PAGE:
Almost as alarmingly good is the CD of Charles Koechlin’s two tone poems written in France a decade or so later than Foulds’s works. The Hanssler Classic label (CD 93.106) presents an impressionist piece, Vers La Vorite Etoilee, that is so gorgeous it is hard to believe that it was not performed until 1989. Le Docteur Fabricius, premiered in 1949, was written to a scenario by Koechlin’s uncle about the indifference of nature to man and man’s ultimate transcendence. It is a strange, wonderful piece. Injustice is appropriately portrayed by an atonal fugue. The music is steeped in Bach, always the sign of a good man. Contemplation of the night sky brings calm, followed by consolation, and then ecstatic joy, made all the more special by the marvelously loopy sound of the Ondes Martenot. Though some of this music may sound old-fashioned for its time, it also seems to presage the still- stranger music of Olivier Messiaen that was soon to follow.
Does the combination of Hector Berlioz and Richard Strauss sound inviting? It should, and that is exactly what Walter Braunfels produced in his glorious orchestral orgy, Phantastische Erscheinungen, from 1914 to 1917.
This music may be highly derivative, but it delivers the goods in this excellent performance by the Vienna Radio Symphony Orchestra, under Dennis Russell Davies, on CPO (999 882-2).
I cannot leave the 20th century without recommending two special releases. Bo Linde (1933-1970) seems to have been a Swedish Samuel Barber, at least on the evidence of his highly lyrical Violin and Cello Concertos, released on Naxos (8.557855). They are beautifully done by the soloists and the Gavle Symphony Orchestra, under Petter Sundkvist. Over many years, I have grown to love the music of Finnish composer Aulis Sallinen (b. 1935). The CPO label is doing a complete survey of his works, with Sallinen’s oversight. This has produced crystalline, mesmerizing performances and recordings of his marvelously mysterious Symphonies Nos. 2 and 4, along with the Horn Concerto. This is some of the best music after Sibelius. Get CPO 999 969-2, with Ari Rasilainen conducting the Norrkoping Symphony Orchestra.
When I relax, I do it in the late 18th century. A few years ago, CPO released a four-CD box of the Wind Concertos by Antonio Rosetti (17501792) that revealed the hand of a master. Now we have a new CD with two each of his violin concertos and symphonies (CPO 777 104-2). This vivacious music justifies the report of a contemporaneous critic that “certainly something easier, fuller of light, and more honey-sweet than the pieces of this man can hardly be imagined.” Of course, it was imagined, by Mozart. One of these violin concertos sounds a lot like his Sinfonia Concertante for Violin and Viola.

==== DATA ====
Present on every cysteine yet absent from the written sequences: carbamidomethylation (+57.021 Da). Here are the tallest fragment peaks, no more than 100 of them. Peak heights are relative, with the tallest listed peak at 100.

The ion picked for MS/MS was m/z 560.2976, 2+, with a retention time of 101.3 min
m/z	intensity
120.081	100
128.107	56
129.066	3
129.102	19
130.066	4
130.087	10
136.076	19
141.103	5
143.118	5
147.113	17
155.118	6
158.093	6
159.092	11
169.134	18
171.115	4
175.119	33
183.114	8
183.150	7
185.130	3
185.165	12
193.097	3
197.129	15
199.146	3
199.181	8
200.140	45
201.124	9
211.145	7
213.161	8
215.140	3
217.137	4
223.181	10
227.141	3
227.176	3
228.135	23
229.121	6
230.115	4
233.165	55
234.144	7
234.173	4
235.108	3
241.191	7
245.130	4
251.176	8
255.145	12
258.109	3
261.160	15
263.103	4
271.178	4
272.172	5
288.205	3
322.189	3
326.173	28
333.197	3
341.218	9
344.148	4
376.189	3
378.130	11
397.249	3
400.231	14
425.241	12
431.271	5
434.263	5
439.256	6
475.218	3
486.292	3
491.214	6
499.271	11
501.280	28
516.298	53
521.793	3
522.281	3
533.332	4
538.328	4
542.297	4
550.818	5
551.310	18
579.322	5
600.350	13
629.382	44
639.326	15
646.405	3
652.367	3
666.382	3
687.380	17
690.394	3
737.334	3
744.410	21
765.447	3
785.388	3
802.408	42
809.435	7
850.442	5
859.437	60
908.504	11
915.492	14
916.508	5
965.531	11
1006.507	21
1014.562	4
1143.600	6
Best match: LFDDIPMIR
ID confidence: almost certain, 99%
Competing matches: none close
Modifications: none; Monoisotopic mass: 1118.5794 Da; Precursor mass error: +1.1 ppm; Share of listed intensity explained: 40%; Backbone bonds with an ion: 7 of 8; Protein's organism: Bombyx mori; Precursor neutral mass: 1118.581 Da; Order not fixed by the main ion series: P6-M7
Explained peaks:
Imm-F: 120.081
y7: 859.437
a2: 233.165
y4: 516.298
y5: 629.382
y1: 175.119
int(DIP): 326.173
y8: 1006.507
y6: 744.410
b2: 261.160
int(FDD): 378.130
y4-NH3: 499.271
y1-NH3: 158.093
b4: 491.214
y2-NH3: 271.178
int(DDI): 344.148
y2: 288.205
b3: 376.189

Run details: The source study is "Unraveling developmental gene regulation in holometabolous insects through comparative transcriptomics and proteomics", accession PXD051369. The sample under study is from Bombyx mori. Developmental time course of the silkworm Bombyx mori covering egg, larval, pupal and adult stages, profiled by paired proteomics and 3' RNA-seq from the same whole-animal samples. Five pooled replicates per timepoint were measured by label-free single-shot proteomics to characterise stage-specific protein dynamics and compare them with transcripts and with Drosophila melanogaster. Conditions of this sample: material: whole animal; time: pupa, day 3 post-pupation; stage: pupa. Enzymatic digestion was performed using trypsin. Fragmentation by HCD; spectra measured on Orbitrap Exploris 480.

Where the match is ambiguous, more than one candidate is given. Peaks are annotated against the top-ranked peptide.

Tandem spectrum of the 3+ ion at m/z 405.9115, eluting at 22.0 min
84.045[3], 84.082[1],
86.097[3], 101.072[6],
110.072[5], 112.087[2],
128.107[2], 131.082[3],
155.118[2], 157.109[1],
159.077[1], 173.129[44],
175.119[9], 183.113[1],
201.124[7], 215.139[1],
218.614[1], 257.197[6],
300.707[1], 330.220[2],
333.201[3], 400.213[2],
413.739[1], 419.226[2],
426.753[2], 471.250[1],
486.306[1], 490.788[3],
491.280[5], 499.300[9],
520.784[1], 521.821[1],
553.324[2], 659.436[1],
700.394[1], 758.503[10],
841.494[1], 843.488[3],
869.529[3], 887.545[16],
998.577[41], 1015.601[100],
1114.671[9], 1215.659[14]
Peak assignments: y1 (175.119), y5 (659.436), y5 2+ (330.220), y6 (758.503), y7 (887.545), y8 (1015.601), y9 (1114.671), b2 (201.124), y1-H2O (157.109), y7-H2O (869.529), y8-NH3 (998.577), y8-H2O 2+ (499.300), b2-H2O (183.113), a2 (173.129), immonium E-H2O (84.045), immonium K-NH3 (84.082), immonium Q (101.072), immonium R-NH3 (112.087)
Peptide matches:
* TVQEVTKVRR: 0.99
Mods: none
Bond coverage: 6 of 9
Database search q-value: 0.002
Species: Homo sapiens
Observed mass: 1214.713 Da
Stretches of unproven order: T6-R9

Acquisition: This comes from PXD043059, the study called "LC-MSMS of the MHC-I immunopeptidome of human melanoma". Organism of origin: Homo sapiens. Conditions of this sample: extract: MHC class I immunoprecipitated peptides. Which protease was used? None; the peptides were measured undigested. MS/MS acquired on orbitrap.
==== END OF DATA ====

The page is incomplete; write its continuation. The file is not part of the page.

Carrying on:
When Mozart died, his widow, Constanze, turned to Joseph Eybler to finish Mozart’s Requiem. Eybler demurred, but it is a sign of the esteem in which he was held. You can hear why in CPO’s release of Eybler’s Symphonies Nos. 1 and 2, ably performed by the Geneva Chamber Orchestra, under Michael Hofstetter. The First Symphony is a bit conventional, but the Second, in D minor, shows real depth and Mozartean spirit.
The CPO releases of Ferdinand Ries’s music go from strength to strength—from the eight symphonies to his voluminous chamber music. The more CPO reveals, the harder it is to dismiss Ries—Beethoven’s secretary and student—simply as a Beethoven clone. He was really too good for that. On anyone’s terms, the Clarinet Trio, Op. 28, is a winner, as are the two accompanying clarinet sonatas. If you are attracted by this genre, you are in for a treat, as delivered by clarinetist Dieter Klocker, cellist Armin Fromm, and pianist Thomas Duis on CPO (777 036-2).
I close by sneaking into the early 19th century with the delicious String Quintets (double cellos) of Georges Onslow, Op. 19 and Op. 51, and Luigi Cherubini (1837). When Paris was agog with opera, Onslow almost single-handedly upheld the chamber music genre by composing 34 quartets and 36 quintets. (He was independently wealthy and so could afford to indulge himself.) The sheer enjoyment quotient in these premiere recordings is high. Onslow was called the “French Beethoven,” but this music retains the classical sense of order from an earlier era. The Diogenes Quartet, with cellist Manuel van der Nahmer, plays engagingly on CPO 777 187-2